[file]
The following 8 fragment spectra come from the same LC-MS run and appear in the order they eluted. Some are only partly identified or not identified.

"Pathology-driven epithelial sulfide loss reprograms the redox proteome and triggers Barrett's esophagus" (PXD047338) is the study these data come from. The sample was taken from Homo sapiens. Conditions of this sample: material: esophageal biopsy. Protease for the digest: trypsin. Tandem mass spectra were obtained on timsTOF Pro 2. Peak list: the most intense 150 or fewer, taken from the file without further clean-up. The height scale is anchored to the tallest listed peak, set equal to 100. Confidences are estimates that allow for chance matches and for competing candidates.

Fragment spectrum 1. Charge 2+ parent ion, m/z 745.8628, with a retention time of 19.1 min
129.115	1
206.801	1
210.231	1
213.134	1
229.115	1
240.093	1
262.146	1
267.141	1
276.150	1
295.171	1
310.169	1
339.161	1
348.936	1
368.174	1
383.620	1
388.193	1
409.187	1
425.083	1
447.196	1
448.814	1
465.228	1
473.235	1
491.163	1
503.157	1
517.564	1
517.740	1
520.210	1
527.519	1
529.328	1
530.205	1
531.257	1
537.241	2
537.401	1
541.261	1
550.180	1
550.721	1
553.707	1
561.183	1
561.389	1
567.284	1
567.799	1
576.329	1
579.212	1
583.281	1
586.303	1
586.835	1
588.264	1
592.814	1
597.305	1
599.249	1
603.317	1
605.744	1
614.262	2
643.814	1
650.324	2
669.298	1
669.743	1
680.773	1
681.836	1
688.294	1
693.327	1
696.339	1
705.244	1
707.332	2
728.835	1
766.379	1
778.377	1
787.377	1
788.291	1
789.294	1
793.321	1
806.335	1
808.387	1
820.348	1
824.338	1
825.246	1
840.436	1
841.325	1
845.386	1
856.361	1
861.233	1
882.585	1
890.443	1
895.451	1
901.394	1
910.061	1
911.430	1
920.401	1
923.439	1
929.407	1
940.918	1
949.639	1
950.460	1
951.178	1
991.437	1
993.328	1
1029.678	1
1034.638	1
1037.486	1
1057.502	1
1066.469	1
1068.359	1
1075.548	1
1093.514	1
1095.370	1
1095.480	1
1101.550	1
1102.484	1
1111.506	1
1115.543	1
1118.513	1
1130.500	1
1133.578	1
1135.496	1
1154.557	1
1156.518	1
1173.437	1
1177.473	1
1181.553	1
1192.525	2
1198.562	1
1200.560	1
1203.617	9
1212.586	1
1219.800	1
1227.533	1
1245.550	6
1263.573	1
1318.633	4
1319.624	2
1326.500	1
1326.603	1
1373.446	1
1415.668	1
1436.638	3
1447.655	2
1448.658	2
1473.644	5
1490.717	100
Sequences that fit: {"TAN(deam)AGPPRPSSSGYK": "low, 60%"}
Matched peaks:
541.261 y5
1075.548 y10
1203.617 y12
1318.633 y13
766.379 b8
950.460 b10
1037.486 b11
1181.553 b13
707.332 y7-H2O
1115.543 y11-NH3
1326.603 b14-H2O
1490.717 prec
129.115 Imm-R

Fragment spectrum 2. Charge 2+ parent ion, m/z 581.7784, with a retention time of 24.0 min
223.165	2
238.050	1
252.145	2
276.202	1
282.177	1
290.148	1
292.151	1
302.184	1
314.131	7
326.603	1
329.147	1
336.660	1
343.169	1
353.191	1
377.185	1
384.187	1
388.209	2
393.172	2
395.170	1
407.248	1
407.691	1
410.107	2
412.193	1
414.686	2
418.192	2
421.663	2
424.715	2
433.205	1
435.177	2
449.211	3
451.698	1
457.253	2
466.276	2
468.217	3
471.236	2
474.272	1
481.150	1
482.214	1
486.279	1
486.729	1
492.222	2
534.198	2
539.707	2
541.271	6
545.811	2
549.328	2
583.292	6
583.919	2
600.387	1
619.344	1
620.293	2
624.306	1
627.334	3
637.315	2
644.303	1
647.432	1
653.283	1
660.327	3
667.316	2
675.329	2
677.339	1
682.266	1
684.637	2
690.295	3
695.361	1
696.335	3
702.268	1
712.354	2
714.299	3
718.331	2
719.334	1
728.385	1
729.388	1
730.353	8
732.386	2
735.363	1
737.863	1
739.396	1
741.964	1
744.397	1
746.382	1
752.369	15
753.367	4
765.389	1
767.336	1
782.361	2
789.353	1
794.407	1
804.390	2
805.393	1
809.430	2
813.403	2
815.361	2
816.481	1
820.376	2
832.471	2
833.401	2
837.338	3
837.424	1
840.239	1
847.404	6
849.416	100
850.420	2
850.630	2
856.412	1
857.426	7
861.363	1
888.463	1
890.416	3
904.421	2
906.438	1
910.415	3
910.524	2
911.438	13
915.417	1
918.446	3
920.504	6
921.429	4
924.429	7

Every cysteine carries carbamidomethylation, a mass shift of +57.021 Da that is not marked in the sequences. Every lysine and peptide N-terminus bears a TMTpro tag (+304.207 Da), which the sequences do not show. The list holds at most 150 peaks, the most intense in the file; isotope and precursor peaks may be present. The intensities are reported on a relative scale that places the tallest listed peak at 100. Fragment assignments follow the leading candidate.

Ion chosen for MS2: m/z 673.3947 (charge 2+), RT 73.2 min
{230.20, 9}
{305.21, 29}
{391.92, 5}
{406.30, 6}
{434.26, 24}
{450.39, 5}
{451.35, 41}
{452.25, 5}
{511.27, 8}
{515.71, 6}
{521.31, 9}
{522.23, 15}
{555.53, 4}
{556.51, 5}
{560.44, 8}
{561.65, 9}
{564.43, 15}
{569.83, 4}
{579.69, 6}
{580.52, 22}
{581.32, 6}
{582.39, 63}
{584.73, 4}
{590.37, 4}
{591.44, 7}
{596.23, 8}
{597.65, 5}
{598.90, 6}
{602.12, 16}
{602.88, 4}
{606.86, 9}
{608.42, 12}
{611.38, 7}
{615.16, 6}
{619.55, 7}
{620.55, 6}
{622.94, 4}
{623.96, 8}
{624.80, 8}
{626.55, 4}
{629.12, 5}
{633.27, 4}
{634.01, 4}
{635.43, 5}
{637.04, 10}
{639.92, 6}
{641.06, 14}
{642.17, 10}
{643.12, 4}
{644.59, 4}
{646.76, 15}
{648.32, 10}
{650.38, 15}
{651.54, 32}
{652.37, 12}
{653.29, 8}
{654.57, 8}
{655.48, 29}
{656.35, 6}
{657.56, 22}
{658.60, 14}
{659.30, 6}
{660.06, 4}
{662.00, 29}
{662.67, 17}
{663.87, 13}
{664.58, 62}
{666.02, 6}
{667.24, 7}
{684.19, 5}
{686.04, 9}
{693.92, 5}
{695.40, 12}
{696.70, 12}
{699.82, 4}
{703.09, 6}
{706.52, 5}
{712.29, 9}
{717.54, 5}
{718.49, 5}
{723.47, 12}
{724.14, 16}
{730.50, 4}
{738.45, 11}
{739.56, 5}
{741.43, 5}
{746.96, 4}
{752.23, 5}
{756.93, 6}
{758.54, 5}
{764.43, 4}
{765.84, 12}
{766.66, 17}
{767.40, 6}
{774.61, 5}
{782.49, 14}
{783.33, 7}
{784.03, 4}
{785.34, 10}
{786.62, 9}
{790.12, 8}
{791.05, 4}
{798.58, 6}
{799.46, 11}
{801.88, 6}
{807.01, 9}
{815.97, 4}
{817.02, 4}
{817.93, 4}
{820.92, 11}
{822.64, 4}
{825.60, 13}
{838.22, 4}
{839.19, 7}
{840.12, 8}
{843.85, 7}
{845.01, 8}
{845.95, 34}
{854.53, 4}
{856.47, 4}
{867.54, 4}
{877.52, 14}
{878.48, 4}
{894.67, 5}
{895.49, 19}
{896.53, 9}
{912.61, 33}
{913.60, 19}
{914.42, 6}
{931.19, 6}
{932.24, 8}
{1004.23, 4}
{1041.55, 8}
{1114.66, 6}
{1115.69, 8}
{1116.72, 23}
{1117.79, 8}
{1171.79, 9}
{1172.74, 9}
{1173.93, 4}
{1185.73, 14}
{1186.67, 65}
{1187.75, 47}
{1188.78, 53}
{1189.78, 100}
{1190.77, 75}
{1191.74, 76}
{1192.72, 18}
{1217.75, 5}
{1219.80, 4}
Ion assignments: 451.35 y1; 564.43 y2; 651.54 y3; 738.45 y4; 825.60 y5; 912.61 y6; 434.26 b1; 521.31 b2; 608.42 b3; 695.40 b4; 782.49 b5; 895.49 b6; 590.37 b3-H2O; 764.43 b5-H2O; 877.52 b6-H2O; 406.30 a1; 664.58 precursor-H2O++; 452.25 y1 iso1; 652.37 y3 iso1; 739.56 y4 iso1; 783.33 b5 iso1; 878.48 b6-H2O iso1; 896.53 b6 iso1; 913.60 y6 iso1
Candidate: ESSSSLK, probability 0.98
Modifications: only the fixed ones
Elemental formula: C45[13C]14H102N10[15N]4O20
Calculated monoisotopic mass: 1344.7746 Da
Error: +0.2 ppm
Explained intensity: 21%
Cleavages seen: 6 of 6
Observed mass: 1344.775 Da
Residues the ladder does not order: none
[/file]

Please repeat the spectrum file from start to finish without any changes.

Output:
The following 8 fragment spectra come from the same LC-MS run and appear in the order they eluted. Some are only partly identified or not identified.

"Pathology-driven epithelial sulfide loss reprograms the redox proteome and triggers Barrett's esophagus" (PXD047338) is the study these data come from. The sample was taken from Homo sapiens. Conditions of this sample: material: esophageal biopsy. Protease for the digest: trypsin. Tandem mass spectra were obtained on timsTOF Pro 2. Peak list: the most intense 150 or fewer, taken from the file without further clean-up. The height scale is anchored to the tallest listed peak, set equal to 100. Confidences are estimates that allow for chance matches and for competing candidates.

Fragment spectrum 1. Charge 2+ parent ion, m/z 745.8628, with a retention time of 19.1 min
129.115	1
206.801	1
210.231	1
213.134	1
229.115	1
240.093	1
262.146	1
267.141	1
276.150	1
295.171	1
310.169	1
339.161	1
348.936	1
368.174	1
383.620	1
388.193	1
409.187	1
425.083	1
447.196	1
448.814	1
465.228	1
473.235	1
491.163	1
503.157	1
517.564	1
517.740	1
520.210	1
527.519	1
529.328	1
530.205	1
531.257	1
537.241	2
537.401	1
541.261	1
550.180	1
550.721	1
553.707	1
561.183	1
561.389	1
567.284	1
567.799	1
576.329	1
579.212	1
583.281	1
586.303	1
586.835	1
588.264	1
592.814	1
597.305	1
599.249	1
603.317	1
605.744	1
614.262	2
643.814	1
650.324	2
669.298	1
669.743	1
680.773	1
681.836	1
688.294	1
693.327	1
696.339	1
705.244	1
707.332	2
728.835	1
766.379	1
778.377	1
787.377	1
788.291	1
789.294	1
793.321	1
806.335	1
808.387	1
820.348	1
824.338	1
825.246	1
840.436	1
841.325	1
845.386	1
856.361	1
861.233	1
882.585	1
890.443	1
895.451	1
901.394	1
910.061	1
911.430	1
920.401	1
923.439	1
929.407	1
940.918	1
949.639	1
950.460	1
951.178	1
991.437	1
993.328	1
1029.678	1
1034.638	1
1037.486	1
1057.502	1
1066.469	1
1068.359	1
1075.548	1
1093.514	1
1095.370	1
1095.480	1
1101.550	1
1102.484	1
1111.506	1
1115.543	1
1118.513	1
1130.500	1
1133.578	1
1135.496	1
1154.557	1
1156.518	1
1173.437	1
1177.473	1
1181.553	1
1192.525	2
1198.562	1
1200.560	1
1203.617	9
1212.586	1
1219.800	1
1227.533	1
1245.550	6
1263.573	1
1318.633	4
1319.624	2
1326.500	1
1326.603	1
1373.446	1
1415.668	1
1436.638	3
1447.655	2
1448.658	2
1473.644	5
1490.717	100
Sequences that fit: {"TAN(deam)AGPPRPSSSGYK": "low, 60%"}
Matched peaks:
541.261 y5
1075.548 y10
1203.617 y12
1318.633 y13
766.379 b8
950.460 b10
1037.486 b11
1181.553 b13
707.332 y7-H2O
1115.543 y11-NH3
1326.603 b14-H2O
1490.717 prec
129.115 Imm-R

Fragment spectrum 2. Charge 2+ parent ion, m/z 581.7784, with a retention time of 24.0 min
223.165	2
238.050	1
252.145	2
276.202	1
282.177	1
290.148	1
292.151	1
302.184	1
314.131	7
326.603	1
329.147	1
336.660	1
343.169	1
353.191	1
377.185	1
384.187	1
388.209	2
393.172	2
395.170	1
407.248	1
407.691	1
410.107	2
412.193	1
414.686	2
418.192	2
421.663	2
424.715	2
433.205	1
435.177	2
449.211	3
451.698	1
457.253	2
466.276	2
468.217	3
471.236	2
474.272	1
481.150	1
482.214	1
486.279	1
486.729	1
492.222	2
534.198	2
539.707	2
541.271	6
545.811	2
549.328	2
583.292	6
583.919	2
600.387	1
619.344	1
620.293	2
624.306	1
627.334	3
637.315	2
644.303	1
647.432	1
653.283	1
660.327	3
667.316	2
675.329	2
677.339	1
682.266	1
684.637	2
690.295	3
695.361	1
696.335	3
702.268	1
712.354	2
714.299	3
718.331	2
719.334	1
728.385	1
729.388	1
730.353	8
732.386	2
735.363	1
737.863	1
739.396	1
741.964	1
744.397	1
746.382	1
752.369	15
753.367	4
765.389	1
767.336	1
782.361	2
789.353	1
794.407	1
804.390	2
805.393	1
809.430	2
813.403	2
815.361	2
816.481	1
820.376	2
832.471	2
833.401	2
837.338	3
837.424	1
840.239	1
847.404	6
849.416	100
850.420	2
850.630	2
856.412	1
857.426	7
861.363	1
888.463	1
890.416	3
904.421	2
906.438	1
910.415	3
910.524	2
911.438	13
915.417	1
918.446	3
920.504	6
921.429	4
924.429	7

Every cysteine carries carbamidomethylation, a mass shift of +57.021 Da that is not marked in the sequences. Every lysine and peptide N-terminus bears a TMTpro tag (+304.207 Da), which the sequences do not show. The list holds at most 150 peaks, the most intense in the file; isotope and precursor peaks may be present. The intensities are reported on a relative scale that places the tallest listed peak at 100. Fragment assignments follow the leading candidate.

Ion chosen for MS2: m/z 673.3947 (charge 2+), RT 73.2 min
{230.20, 9}
{305.21, 29}
{391.92, 5}
{406.30, 6}
{434.26, 24}
{450.39, 5}
{451.35, 41}
{452.25, 5}
{511.27, 8}
{515.71, 6}
{521.31, 9}
{522.23, 15}
{555.53, 4}
{556.51, 5}
{560.44, 8}
{561.65, 9}
{564.43, 15}
{569.83, 4}
{579.69, 6}
{580.52, 22}
{581.32, 6}
{582.39, 63}
{584.73, 4}
{590.37, 4}
{591.44, 7}
{596.23, 8}
{597.65, 5}
{598.90, 6}
{602.12, 16}
{602.88, 4}
{606.86, 9}
{608.42, 12}
{611.38, 7}
{615.16, 6}
{619.55, 7}
{620.55, 6}
{622.94, 4}
{623.96, 8}
{624.80, 8}
{626.55, 4}
{629.12, 5}
{633.27, 4}
{634.01, 4}
{635.43, 5}
{637.04, 10}
{639.92, 6}
{641.06, 14}
{642.17, 10}
{643.12, 4}
{644.59, 4}
{646.76, 15}
{648.32, 10}
{650.38, 15}
{651.54, 32}
{652.37, 12}
{653.29, 8}
{654.57, 8}
{655.48, 29}
{656.35, 6}
{657.56, 22}
{658.60, 14}
{659.30, 6}
{660.06, 4}
{662.00, 29}
{662.67, 17}
{663.87, 13}
{664.58, 62}
{666.02, 6}
{667.24, 7}
{684.19, 5}
{686.04, 9}
{693.92, 5}
{695.40, 12}
{696.70, 12}
{699.82, 4}
{703.09, 6}
{706.52, 5}
{712.29, 9}
{717.54, 5}
{718.49, 5}
{723.47, 12}
{724.14, 16}
{730.50, 4}
{738.45, 11}
{739.56, 5}
{741.43, 5}
{746.96, 4}
{752.23, 5}
{756.93, 6}
{758.54, 5}
{764.43, 4}
{765.84, 12}
{766.66, 17}
{767.40, 6}
{774.61, 5}
{782.49, 14}
{783.33, 7}
{784.03, 4}
{785.34, 10}
{786.62, 9}
{790.12, 8}
{791.05, 4}
{798.58, 6}
{799.46, 11}
{801.88, 6}
{807.01, 9}
{815.97, 4}
{817.02, 4}
{817.93, 4}
{820.92, 11}
{822.64, 4}
{825.60, 13}
{838.22, 4}
{839.19, 7}
{840.12, 8}
{843.85, 7}
{845.01, 8}
{845.95, 34}
{854.53, 4}
{856.47, 4}
{867.54, 4}
{877.52, 14}
{878.48, 4}
{894.67, 5}
{895.49, 19}
{896.53, 9}
{912.61, 33}
{913.60, 19}
{914.42, 6}
{931.19, 6}
{932.24, 8}
{1004.23, 4}
{1041.55, 8}
{1114.66, 6}
{1115.69, 8}
{1116.72, 23}
{1117.79, 8}
{1171.79, 9}
{1172.74, 9}
{1173.93, 4}
{1185.73, 14}
{1186.67, 65}
{1187.75, 47}
{1188.78, 53}
{1189.78, 100}
{1190.77, 75}
{1191.74, 76}
{1192.72, 18}
{1217.75, 5}
{1219.80, 4}
Ion assignments: 451.35 y1; 564.43 y2; 651.54 y3; 738.45 y4; 825.60 y5; 912.61 y6; 434.26 b1; 521.31 b2; 608.42 b3; 695.40 b4; 782.49 b5; 895.49 b6; 590.37 b3-H2O; 764.43 b5-H2O; 877.52 b6-H2O; 406.30 a1; 664.58 precursor-H2O++; 452.25 y1 iso1; 652.37 y3 iso1; 739.56 y4 iso1; 783.33 b5 iso1; 878.48 b6-H2O iso1; 896.53 b6 iso1; 913.60 y6 iso1
Candidate: ESSSSLK, probability 0.98
Modifications: only the fixed ones
Elemental formula: C45[13C]14H102N10[15N]4O20
Calculated monoisotopic mass: 1344.7746 Da
Error: +0.2 ppm
Explained intensity: 21%
Cleavages seen: 6 of 6
Observed mass: 1344.775 Da
Residues the ladder does not order: none